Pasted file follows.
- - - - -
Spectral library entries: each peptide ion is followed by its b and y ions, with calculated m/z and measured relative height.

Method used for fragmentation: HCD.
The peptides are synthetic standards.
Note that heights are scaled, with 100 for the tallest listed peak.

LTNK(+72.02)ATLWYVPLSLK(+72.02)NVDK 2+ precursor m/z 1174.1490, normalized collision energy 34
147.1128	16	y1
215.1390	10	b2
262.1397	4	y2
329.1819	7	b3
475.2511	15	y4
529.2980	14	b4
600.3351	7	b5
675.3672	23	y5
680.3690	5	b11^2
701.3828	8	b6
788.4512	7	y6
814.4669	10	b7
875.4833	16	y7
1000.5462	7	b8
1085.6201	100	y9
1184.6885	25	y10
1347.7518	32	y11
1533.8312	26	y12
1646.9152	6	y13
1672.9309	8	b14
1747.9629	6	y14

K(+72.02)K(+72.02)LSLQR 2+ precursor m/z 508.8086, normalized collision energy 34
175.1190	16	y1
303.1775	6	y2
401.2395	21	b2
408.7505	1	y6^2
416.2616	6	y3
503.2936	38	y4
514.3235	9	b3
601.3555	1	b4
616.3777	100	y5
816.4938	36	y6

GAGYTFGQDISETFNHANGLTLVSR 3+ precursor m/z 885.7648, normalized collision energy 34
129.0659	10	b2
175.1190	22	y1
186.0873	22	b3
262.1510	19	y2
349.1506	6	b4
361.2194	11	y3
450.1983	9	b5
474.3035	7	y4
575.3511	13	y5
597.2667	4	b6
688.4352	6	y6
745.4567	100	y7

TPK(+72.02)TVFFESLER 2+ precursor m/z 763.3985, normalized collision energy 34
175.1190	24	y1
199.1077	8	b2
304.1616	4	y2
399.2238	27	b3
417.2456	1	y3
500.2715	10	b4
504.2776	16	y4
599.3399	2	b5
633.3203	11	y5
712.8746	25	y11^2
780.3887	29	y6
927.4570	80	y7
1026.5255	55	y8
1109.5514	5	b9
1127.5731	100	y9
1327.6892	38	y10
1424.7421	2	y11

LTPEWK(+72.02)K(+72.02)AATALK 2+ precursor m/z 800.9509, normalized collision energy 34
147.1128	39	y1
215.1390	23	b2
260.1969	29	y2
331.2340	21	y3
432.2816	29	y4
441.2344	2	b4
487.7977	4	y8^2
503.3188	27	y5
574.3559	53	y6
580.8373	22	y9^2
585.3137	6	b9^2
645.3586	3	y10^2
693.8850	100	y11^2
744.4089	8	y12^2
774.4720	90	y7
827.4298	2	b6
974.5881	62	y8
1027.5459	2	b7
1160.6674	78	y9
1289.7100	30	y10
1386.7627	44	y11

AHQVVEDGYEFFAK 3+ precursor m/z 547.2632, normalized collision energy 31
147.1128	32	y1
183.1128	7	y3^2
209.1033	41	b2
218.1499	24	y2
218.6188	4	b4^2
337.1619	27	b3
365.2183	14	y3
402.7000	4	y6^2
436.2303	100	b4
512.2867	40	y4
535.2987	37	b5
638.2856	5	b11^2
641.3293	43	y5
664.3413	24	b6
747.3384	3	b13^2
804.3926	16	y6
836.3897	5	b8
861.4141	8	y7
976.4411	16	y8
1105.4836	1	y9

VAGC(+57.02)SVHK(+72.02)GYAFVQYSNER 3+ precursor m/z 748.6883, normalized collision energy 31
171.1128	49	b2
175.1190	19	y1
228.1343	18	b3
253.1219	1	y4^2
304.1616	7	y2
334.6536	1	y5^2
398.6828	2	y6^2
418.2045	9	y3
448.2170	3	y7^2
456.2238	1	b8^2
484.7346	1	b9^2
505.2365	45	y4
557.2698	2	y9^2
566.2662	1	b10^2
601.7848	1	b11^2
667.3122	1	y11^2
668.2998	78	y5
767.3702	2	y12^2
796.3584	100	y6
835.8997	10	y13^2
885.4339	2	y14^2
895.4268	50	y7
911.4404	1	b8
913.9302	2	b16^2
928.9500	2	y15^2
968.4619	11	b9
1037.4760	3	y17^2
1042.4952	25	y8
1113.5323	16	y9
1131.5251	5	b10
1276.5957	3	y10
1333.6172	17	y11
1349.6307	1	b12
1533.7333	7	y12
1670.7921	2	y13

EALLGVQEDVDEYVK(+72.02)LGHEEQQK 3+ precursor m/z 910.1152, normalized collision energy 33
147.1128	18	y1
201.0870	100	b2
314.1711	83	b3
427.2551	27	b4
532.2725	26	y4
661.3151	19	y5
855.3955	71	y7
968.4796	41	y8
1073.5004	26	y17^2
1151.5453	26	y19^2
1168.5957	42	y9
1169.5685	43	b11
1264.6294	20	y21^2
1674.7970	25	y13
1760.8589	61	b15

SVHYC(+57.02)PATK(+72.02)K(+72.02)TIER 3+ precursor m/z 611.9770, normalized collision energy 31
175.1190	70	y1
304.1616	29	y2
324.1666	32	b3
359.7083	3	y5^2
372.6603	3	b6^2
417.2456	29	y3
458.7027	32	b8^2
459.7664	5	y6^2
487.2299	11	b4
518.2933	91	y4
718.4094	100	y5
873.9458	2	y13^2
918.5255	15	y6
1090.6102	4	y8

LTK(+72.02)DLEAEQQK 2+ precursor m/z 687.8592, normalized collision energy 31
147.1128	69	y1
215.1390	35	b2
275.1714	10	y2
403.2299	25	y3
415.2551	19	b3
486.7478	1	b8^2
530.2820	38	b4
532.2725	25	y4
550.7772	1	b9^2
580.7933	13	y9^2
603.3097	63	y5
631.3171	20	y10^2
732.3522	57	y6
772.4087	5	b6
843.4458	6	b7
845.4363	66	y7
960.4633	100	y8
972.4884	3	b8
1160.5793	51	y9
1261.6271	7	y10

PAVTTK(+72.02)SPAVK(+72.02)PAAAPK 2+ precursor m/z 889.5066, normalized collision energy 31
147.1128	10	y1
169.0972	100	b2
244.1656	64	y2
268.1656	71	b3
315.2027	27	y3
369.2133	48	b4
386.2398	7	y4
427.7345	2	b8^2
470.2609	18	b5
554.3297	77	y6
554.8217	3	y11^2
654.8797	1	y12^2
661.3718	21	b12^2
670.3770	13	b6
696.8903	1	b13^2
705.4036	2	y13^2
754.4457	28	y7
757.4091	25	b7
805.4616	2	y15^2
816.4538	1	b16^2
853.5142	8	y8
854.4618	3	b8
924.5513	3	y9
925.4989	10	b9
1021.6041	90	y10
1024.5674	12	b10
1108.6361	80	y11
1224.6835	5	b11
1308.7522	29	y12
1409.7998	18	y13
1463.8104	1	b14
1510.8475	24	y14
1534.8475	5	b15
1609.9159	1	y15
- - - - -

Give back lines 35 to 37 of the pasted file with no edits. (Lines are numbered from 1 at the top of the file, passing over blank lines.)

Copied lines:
601.3555	1	b4
616.3777	100	y5
816.4938	36	y6